A fifteen year marriage dissolves, leaving both the husband and wife, and their four children, devastated. He's preoccupied with a career and a mistress, she with a career and caring for ... See full summary »
Portraying one of the shadier details of American history, this is the story of Jack McGurn, who comes to Los Angeles in 1936. He gets a job at a movie theatre in Little Tokyo and falls in ... See full summary »
The hit musical based on the life of Evita Duarte, a B-picture Argentinian actress who eventually became the wife of Argentinian president Juan Perón, and the most beloved and hated woman in Argentina.
Based on the best selling autobiography by Irish expat Frank McCourt, Angela's Ashes follows the experiences of young Frankie and his family as they try against all odds to escape the ... See full summary »
At the New York City High School for the Performing Arts, students get specialized training that often leads to success as actors, singers, etc. This movie follows four students from the time when they audition to get into the school, through graduation. They are the brazen Coco Hernandez, shy Doris Finsecker, sensitive gay Montgomery MacNeil, and brash, abrasive Raul Garcia. Written by
This was the first film in the history of the Academy Awards to have two songs nominated in the Best Song category. The nominated songs were the title song, written by Michael Gore and Dean Pitchford and "Out Here On My Own" written by Michael and Lesley Gore. The title song won. It has since happened several times. See more »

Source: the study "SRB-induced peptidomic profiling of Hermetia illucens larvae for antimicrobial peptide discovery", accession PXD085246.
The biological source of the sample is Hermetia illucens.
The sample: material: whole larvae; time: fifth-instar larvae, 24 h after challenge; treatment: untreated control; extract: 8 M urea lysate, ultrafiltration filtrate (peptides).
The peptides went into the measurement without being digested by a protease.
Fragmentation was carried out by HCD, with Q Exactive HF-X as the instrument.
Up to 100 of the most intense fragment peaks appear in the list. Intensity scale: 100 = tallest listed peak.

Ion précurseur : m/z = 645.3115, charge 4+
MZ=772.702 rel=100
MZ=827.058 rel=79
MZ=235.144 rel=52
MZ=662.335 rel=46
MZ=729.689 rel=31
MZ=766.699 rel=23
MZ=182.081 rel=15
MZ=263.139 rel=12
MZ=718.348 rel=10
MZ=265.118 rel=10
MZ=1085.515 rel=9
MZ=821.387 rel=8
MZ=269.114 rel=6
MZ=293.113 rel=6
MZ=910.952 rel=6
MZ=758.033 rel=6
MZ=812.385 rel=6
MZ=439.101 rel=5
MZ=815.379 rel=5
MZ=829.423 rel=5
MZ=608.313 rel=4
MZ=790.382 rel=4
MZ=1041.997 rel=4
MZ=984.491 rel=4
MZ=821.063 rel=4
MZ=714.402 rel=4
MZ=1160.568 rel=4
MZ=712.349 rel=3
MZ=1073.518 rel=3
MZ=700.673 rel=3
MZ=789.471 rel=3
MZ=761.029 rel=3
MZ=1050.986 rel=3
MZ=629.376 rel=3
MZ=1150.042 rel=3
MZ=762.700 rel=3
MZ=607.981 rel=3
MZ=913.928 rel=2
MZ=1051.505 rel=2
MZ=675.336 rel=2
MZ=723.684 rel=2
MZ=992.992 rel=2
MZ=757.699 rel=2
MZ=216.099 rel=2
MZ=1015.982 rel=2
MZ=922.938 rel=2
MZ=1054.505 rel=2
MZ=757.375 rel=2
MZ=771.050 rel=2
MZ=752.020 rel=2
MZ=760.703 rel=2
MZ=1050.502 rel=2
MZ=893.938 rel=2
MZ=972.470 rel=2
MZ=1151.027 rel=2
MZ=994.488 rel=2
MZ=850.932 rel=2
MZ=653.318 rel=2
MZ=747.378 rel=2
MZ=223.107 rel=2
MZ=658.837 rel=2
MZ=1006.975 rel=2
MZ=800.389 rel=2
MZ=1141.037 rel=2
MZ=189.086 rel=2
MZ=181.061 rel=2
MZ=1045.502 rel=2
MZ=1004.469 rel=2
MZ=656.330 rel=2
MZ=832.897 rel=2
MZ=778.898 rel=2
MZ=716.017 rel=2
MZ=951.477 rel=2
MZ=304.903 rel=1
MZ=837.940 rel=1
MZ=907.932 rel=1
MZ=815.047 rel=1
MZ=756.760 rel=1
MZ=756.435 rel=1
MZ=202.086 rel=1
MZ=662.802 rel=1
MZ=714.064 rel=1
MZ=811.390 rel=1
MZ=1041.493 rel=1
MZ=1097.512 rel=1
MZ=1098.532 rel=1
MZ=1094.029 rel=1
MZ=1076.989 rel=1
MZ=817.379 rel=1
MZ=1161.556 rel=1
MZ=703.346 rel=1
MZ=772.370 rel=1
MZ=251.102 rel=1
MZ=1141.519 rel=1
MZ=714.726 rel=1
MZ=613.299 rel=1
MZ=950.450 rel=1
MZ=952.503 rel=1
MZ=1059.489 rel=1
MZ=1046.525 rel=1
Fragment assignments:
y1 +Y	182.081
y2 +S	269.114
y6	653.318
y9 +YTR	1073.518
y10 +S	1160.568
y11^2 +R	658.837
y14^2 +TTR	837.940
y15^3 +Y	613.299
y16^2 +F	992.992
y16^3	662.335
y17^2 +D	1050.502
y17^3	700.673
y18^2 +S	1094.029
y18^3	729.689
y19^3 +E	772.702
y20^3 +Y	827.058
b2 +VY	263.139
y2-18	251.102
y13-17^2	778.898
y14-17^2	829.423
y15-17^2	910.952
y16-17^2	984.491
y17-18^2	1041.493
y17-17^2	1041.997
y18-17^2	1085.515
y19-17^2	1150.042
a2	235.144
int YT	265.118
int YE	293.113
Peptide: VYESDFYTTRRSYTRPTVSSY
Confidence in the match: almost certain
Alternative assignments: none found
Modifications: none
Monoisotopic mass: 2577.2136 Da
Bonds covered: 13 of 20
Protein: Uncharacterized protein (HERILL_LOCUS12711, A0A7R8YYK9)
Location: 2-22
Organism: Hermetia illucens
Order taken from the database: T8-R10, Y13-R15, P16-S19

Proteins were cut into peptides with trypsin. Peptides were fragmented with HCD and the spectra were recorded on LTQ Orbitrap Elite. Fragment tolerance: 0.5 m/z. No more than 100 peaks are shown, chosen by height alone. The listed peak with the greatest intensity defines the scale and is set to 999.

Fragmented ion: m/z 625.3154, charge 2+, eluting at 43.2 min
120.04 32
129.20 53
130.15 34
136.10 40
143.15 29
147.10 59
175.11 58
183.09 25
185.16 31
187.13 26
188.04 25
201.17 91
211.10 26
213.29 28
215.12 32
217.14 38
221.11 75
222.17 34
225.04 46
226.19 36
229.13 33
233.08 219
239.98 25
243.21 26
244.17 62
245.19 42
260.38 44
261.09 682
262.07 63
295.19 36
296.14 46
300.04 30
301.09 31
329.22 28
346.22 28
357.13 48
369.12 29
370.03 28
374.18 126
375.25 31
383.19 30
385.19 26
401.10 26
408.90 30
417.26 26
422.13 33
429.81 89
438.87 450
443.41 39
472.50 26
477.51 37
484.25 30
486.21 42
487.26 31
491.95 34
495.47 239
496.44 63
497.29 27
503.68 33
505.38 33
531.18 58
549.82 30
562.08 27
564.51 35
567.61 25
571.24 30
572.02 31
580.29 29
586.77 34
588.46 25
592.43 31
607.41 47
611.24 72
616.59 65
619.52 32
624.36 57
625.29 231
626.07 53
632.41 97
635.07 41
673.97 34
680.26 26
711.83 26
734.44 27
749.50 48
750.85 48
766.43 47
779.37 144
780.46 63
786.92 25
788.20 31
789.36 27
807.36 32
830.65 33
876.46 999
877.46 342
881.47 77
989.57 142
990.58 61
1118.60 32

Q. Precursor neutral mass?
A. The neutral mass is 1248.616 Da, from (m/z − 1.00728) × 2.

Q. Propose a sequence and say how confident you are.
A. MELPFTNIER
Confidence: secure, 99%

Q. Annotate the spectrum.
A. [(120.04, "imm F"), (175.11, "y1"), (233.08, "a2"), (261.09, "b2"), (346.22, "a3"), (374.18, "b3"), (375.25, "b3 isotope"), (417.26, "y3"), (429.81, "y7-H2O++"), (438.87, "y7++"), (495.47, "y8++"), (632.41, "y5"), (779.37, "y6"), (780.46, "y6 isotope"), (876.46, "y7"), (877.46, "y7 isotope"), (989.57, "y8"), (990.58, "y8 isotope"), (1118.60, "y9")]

It builds up--and then insults--its own characters
"Fame", about teenage kids in Manhattan's School for the Performing Arts, looks right, feels right, and it sometimes sounds right--but too soon the film becomes a muddled soap opera about talented children reaching too far for their stars. The large cast does good work, and director Alan Parker has alert eyes, but sharper editing might have left some of Parker's pretensions out of the mix. After one student admits to being homosexual (not just once, to a girl student, but twice, to his entire class and teacher), he is seen in tight close-up putting on lipstick; this is done for a sniggering effect, which is stupefying once you realize the ENTIRE CLASS is dolled-up to look like characters from "Rocky Horror". The gay kid, bullied by the class loudmouth, isn't the only one we see humiliated. This manufactured slapping-down is then used several more times, against the promising disco queen, the wealthy white ballerina, the talkative dancer, the stand-up comedian, and the illiterate who may not graduate because of his failing grades. It's a big, smelly cart full of aged clichés. If people respond, it's due to the cinematography (which captures some of New York's squalor and dusty classrooms with a bracing realism), the propulsive soundtrack, and the cynical-funny talk. The characters are quite a different matter; probably resembling no real student at the actual school, they are plot-mechanisms, their pitfalls punctuated by a director who can almost be heard saying, "Look! See!" ** from ****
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